Every time you step outside you will begin to notice birds if you start looking and listening. Whether you’re in a parking lot, sitting outside at a restaurant, or on a neighborhood walk, start paying attention to the natural world around you. Do you hear birds in your backyard? Follow their sounds and find the bird. Do you see a new or different bird sitting on your backyard fence or in a nearby tree? Note its size, shape, and distinctive color patterns. Try and capture a phone picture of it, then look it up and try to identify it when you get home. You’ve got an entire world of birds and habitat right outside your door, so begin listening, looking, and learning.
3. Find a good birding field guide at your local library or purchase a field guide (a book or an app) to help you identify and learn more about birds. A good binocular is your first tool, and this is the second-most important tool you need to begin birding. Some of our favorite birding field guides are The Sibley Guide to Birds (east, west, or North America), The Stokes Field Guide to the Birds of North America (or eastern or western regions), The Kaufmann Field Guide to the Birds of North America, The Crossley ID Guide (eastern or western birds), and Peterson Field Guide to the Birds of North America. These can be purchased wherever books are sold. Our favorite digital apps that are also field guides are The Sibley eGuide to Birds and iBird Pro. These can be purchased at app stores.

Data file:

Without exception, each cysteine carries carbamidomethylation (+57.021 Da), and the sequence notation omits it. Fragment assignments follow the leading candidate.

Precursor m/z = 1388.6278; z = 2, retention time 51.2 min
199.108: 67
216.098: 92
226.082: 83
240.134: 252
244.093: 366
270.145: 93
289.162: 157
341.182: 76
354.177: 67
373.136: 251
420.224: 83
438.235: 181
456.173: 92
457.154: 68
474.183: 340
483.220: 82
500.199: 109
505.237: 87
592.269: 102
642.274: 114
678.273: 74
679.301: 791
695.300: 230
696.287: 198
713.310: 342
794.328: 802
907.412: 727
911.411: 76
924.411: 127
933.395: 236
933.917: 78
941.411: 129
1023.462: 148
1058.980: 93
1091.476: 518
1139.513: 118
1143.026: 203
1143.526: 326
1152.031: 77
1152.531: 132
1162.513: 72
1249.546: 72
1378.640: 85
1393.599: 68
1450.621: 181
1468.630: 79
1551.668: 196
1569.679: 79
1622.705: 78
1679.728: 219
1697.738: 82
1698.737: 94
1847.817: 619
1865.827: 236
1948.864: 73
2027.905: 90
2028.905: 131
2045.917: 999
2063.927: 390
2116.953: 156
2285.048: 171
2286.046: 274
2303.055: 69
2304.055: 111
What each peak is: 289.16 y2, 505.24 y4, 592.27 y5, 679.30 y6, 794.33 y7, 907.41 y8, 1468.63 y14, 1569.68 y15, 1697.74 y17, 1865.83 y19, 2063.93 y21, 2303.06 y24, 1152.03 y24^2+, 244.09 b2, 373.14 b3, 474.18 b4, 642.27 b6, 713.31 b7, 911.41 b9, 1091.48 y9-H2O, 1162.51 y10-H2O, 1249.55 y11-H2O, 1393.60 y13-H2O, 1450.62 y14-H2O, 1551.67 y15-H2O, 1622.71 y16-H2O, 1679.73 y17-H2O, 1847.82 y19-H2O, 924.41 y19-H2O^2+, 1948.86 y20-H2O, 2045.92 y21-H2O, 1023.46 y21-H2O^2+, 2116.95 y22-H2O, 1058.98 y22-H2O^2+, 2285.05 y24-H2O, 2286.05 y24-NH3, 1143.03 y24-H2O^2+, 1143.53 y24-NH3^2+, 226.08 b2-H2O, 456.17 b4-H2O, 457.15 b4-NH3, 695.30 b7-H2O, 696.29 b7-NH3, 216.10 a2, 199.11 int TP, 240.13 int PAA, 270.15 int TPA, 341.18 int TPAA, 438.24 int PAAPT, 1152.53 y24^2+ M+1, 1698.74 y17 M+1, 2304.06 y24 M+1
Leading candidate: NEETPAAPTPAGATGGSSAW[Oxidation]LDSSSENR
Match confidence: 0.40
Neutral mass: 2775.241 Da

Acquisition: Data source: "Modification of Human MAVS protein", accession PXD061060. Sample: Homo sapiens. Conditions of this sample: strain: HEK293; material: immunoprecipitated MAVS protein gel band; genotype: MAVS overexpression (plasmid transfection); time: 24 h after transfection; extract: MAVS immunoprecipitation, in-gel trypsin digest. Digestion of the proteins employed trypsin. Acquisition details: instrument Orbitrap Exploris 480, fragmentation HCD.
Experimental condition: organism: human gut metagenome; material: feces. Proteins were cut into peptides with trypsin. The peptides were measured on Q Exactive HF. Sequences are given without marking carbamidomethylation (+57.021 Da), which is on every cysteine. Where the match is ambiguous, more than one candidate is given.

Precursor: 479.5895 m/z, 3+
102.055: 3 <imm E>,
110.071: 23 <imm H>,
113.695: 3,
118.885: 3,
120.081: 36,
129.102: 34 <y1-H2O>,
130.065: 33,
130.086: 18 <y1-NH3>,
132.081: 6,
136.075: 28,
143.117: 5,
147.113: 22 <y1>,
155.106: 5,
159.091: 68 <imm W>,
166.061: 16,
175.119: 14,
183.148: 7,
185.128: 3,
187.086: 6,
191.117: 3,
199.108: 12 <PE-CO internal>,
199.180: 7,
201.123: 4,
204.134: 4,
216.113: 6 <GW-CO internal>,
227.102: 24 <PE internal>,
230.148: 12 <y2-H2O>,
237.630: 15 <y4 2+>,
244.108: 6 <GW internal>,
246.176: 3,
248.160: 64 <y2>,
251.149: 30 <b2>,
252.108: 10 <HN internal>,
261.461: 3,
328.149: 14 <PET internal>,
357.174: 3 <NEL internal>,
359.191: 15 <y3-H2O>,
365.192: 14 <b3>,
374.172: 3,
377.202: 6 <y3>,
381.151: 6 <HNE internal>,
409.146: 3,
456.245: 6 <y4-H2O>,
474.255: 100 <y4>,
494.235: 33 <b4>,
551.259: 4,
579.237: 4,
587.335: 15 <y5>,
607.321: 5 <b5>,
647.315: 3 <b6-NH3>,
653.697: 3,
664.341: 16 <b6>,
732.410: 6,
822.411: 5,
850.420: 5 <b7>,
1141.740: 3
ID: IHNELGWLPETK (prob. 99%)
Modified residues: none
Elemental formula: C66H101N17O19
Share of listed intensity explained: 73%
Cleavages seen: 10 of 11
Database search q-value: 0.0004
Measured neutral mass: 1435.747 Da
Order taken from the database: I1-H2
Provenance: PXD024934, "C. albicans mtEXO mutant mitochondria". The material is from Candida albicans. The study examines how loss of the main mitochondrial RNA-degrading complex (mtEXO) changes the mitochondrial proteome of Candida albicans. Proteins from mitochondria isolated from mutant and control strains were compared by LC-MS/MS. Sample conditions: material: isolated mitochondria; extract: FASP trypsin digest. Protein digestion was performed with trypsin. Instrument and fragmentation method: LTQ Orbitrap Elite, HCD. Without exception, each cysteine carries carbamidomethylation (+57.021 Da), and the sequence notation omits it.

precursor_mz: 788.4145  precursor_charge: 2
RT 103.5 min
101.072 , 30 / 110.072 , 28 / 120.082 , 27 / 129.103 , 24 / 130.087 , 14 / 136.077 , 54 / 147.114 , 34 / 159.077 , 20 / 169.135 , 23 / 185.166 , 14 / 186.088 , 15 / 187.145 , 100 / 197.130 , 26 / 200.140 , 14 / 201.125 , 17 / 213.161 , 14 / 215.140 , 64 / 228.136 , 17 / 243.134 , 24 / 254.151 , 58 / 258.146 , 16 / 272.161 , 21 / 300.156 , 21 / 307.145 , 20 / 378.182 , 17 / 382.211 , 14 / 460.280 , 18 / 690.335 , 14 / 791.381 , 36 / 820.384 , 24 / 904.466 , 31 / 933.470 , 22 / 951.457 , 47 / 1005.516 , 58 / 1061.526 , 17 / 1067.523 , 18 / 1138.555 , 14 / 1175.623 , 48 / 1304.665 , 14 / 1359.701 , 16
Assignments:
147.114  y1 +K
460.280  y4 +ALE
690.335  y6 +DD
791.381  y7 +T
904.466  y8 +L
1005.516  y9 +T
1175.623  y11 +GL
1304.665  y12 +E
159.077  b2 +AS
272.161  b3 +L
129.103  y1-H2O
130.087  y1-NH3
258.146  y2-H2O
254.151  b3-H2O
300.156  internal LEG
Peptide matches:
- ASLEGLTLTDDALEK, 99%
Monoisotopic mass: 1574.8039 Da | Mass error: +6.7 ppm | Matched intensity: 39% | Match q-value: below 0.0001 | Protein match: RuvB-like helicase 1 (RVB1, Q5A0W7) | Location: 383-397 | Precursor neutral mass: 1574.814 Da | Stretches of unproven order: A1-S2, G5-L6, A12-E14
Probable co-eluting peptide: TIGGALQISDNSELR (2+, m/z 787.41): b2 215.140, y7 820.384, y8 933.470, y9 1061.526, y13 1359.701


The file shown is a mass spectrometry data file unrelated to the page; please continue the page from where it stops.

4. Learn your local birds first.
Nearly 1,000 bird species have been documented in the Lower 48 States, and learning about all 1,000 species at once would be a daunting task! However, there are a just handful of bird species in your area right now that you’d be wise to learn first. In fact, you probably already know more birds than you realize! How do you go about learning what are the most common birds in your area? You can use the field guides and apps mentioned above, but also read our article titled “What Birds Am I Likely to See?”
5. Join a local bird club or group.
Even if you’re not a social butterfly, finding a birding club or group in your area is a great way to get started in bird watching. Most local parks, nature preserves, wildlife refuges, and wetlands offer regular bird walks hosted by a local birding guide. You can also check out your local library for information. We also recommend visiting the National Audubon website to find a bird club in your area. Sometimes birding events require a fee, but most local bird walks are free and are a fun way to learn from local experts who can show you birds you might not see on your own. You’ll also learn a lot about from birders who are more experienced than you are.
6. Subscribe to a birding magazine or digital newsletter.
Did you know there are publications, both print and digital, created just for bird watchers? The two leading bird magazines in the US for avid birders are Bird Watcher’s Digest and Birding Magazine (a publication of the American Birding Association), which cost very little for annual subscriptions. There are also free digital newsletters available, including Birdwire, News from the Nest, Bird Watching Daily, and Cornell Lab of Ornithology’s eNews, to name a few. They offer a wide variety of interesting articles to help you get started in birding.